Gravity measurements made with the Saturn-orbiting Cassini spacecraft indicate the small moon Enceladus has an ocean sandwiched between its rocky core and icy shell, a finding that raises the prospects of a niche for life beyond Earth.
The Cassini data shows the body of water, which is in the moon's southern hemisphere, must be as large or larger than Lake Superior and sitting on top of the moon's rocky core at a depth of about 31 miles.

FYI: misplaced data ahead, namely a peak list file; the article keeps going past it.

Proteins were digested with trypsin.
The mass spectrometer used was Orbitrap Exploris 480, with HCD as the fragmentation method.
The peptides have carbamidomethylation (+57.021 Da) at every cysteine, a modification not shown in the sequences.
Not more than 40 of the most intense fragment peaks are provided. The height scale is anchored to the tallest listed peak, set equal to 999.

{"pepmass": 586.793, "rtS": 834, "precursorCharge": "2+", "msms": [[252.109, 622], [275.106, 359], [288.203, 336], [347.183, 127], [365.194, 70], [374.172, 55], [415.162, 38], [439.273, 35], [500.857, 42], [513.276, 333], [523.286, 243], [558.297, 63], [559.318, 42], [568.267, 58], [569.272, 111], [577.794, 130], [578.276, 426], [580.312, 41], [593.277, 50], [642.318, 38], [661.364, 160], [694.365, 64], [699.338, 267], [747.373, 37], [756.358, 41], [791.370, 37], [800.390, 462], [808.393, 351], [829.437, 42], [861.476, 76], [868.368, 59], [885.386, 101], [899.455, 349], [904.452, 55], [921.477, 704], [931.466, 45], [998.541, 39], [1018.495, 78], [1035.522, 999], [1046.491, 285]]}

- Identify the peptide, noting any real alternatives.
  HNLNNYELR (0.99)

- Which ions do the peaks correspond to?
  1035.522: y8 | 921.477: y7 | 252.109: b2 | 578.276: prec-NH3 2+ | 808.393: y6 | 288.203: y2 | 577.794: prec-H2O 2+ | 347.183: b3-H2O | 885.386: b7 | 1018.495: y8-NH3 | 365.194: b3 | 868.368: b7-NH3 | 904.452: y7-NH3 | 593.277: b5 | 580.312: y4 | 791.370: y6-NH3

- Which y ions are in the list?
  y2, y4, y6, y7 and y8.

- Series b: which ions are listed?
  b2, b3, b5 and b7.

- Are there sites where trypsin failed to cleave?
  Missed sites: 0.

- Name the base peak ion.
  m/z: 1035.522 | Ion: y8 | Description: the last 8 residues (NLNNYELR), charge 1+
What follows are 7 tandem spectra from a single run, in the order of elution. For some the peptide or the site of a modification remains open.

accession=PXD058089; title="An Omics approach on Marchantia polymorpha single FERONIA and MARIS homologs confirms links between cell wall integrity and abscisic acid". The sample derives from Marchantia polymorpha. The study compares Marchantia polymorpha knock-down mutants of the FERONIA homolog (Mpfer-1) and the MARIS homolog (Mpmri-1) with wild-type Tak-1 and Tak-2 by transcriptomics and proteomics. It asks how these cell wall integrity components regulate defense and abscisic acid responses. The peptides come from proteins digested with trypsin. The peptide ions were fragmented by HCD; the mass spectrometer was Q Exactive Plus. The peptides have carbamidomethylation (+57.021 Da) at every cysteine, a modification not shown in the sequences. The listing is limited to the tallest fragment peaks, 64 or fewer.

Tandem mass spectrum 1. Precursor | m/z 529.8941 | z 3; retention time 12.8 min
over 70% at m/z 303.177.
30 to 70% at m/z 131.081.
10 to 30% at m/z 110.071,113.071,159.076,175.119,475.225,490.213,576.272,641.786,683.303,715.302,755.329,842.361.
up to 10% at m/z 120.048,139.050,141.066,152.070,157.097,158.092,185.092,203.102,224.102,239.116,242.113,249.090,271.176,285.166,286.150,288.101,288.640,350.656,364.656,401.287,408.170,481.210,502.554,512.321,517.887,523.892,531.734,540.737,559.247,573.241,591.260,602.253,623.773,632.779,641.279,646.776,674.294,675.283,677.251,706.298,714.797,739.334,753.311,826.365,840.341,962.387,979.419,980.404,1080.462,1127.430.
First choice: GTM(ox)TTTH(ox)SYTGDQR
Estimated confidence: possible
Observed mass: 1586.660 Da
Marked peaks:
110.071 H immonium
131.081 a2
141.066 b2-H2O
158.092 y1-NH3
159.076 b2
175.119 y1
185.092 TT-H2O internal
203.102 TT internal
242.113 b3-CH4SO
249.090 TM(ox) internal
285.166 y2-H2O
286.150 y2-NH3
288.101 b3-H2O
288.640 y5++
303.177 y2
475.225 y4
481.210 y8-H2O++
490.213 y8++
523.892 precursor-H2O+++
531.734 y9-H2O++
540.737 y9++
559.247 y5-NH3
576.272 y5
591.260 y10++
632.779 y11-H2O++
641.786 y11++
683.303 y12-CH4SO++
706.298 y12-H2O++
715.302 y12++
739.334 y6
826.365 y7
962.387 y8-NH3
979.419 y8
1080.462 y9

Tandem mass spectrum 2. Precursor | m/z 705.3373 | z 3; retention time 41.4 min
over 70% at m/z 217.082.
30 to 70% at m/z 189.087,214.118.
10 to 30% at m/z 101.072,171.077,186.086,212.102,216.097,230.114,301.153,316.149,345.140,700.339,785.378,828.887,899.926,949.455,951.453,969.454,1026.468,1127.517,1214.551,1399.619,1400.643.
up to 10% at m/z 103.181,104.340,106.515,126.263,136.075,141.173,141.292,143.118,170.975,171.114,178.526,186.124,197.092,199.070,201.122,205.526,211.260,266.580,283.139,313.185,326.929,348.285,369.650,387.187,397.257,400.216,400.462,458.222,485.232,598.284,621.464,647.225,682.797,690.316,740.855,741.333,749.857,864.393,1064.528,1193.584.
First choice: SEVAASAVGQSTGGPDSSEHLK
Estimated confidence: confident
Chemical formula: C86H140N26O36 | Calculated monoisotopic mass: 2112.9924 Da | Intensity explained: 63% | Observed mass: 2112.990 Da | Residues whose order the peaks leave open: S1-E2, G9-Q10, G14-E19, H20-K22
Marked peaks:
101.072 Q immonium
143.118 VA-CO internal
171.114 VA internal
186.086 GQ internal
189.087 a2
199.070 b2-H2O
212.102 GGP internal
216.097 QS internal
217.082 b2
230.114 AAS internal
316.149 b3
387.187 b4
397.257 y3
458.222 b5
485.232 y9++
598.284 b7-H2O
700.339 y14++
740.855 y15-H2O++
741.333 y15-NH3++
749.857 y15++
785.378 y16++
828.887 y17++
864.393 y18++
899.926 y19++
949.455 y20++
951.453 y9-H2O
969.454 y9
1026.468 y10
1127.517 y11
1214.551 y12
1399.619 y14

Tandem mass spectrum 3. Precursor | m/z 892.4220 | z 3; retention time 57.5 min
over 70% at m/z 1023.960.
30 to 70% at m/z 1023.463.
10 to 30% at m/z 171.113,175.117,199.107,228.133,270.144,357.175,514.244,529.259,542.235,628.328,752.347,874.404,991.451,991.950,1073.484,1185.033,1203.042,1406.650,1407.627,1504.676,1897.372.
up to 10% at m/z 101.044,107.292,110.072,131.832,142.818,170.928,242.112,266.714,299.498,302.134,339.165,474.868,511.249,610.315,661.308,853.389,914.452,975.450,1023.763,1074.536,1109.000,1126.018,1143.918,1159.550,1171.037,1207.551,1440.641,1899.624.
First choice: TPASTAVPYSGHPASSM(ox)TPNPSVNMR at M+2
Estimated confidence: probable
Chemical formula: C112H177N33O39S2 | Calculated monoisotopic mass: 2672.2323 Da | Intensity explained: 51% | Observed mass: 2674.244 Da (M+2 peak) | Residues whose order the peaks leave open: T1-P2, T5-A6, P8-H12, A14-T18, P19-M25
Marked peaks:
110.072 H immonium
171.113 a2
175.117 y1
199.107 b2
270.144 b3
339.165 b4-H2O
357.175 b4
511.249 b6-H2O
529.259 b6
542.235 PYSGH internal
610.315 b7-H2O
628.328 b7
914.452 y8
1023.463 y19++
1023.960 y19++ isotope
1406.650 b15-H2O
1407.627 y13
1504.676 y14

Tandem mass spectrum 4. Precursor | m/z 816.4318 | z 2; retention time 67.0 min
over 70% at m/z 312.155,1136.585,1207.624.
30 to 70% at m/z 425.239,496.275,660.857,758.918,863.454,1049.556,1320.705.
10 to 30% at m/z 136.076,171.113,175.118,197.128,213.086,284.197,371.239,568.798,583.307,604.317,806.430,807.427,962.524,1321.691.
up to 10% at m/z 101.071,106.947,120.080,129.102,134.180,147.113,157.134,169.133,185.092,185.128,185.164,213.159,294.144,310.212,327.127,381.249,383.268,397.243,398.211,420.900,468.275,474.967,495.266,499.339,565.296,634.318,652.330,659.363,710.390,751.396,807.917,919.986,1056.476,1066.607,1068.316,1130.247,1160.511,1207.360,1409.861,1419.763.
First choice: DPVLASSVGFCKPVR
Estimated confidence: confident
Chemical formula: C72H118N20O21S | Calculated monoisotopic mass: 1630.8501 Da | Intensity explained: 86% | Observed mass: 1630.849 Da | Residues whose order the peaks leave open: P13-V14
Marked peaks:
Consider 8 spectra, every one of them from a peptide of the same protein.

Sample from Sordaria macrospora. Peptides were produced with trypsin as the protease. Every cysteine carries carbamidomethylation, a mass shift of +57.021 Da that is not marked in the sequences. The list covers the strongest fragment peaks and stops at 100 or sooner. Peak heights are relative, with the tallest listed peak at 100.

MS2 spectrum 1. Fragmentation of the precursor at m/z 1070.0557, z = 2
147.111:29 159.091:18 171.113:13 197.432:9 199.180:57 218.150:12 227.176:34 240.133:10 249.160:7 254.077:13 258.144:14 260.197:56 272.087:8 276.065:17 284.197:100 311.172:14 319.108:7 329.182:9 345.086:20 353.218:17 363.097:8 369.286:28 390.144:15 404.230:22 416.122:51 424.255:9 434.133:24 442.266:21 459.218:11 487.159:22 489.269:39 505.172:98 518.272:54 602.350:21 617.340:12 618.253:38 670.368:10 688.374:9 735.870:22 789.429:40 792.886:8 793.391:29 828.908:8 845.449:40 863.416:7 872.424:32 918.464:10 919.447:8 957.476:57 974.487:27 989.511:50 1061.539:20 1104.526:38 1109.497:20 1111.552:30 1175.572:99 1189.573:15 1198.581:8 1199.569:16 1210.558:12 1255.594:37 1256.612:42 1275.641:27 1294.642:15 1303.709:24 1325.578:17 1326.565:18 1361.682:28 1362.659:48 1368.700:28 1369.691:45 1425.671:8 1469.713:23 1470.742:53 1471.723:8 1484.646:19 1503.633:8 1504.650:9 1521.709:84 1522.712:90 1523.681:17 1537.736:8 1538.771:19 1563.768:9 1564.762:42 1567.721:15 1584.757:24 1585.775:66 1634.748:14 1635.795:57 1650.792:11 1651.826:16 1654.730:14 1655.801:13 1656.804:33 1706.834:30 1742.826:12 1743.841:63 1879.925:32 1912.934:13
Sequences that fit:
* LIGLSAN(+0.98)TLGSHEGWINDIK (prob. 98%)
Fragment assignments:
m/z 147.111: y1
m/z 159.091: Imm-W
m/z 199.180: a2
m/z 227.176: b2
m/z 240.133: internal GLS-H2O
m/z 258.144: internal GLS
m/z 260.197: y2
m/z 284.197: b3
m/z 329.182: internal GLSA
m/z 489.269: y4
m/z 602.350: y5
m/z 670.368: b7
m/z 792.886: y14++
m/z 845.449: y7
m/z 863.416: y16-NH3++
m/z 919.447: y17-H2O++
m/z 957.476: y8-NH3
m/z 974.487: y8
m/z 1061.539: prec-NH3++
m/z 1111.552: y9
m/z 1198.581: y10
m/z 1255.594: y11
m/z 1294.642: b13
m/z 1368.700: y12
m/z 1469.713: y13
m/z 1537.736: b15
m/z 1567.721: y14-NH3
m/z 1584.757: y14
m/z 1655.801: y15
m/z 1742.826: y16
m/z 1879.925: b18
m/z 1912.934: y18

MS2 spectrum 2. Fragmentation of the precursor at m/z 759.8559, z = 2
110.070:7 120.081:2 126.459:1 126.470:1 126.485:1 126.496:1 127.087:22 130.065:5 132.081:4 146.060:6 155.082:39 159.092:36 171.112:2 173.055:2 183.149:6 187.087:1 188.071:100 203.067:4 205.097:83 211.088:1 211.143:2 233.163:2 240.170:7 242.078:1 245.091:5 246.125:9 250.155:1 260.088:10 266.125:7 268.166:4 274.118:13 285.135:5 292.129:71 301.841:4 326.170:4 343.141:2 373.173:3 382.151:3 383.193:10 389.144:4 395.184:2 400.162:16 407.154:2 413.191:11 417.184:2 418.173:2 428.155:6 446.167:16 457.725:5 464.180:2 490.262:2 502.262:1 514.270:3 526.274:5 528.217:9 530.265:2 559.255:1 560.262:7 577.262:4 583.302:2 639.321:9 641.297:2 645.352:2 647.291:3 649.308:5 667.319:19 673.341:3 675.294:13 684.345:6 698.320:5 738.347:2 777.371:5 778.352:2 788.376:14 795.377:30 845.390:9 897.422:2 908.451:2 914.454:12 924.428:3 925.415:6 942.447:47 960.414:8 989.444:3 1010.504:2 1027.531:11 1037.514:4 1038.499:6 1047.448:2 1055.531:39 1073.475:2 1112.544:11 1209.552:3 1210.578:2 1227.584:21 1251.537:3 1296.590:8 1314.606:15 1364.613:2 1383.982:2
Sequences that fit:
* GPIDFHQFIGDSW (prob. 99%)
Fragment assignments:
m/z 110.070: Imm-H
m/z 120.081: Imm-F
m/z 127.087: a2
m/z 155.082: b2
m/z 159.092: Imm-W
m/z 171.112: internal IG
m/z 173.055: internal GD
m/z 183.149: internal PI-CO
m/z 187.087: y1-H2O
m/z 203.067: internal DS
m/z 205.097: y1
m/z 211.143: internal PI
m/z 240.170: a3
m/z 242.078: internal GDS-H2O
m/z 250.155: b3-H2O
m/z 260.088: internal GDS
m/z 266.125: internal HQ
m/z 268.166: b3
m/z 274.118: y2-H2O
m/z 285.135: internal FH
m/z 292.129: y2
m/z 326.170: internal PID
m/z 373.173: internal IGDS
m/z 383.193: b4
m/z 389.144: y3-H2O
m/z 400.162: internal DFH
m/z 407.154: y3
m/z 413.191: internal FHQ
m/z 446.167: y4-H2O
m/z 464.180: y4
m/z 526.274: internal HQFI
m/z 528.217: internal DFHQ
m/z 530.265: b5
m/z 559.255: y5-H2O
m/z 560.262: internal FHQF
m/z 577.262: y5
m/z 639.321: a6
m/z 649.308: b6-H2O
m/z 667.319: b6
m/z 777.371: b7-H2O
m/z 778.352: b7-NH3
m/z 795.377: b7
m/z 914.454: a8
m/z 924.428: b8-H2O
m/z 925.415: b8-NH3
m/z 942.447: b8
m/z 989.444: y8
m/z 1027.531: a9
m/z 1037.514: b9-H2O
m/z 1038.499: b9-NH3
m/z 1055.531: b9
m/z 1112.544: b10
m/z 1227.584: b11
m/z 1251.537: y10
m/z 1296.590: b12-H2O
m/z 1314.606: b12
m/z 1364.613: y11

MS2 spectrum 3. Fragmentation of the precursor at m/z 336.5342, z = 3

"The ocean may extend halfway or more toward the equator in every direction," said planetary scientist David Stevenson, with the California Institute of Technology in Pasadena.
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Scientists infer the ocean is salty because water plumes shooting out of cracks in Enceladus' southern pole and sampled by Cassini contain salts, as well as organic molecules. That would happen if minerals from underlying rock were leaching into water, a chemistry that bodes well for the development and evolution of life.
"It was not a surprise to find a water reservoir certainly, because we knew that there are plumes, there is liquid water," said planetary scientist Luciano Iess with the Sapienza University of Rome.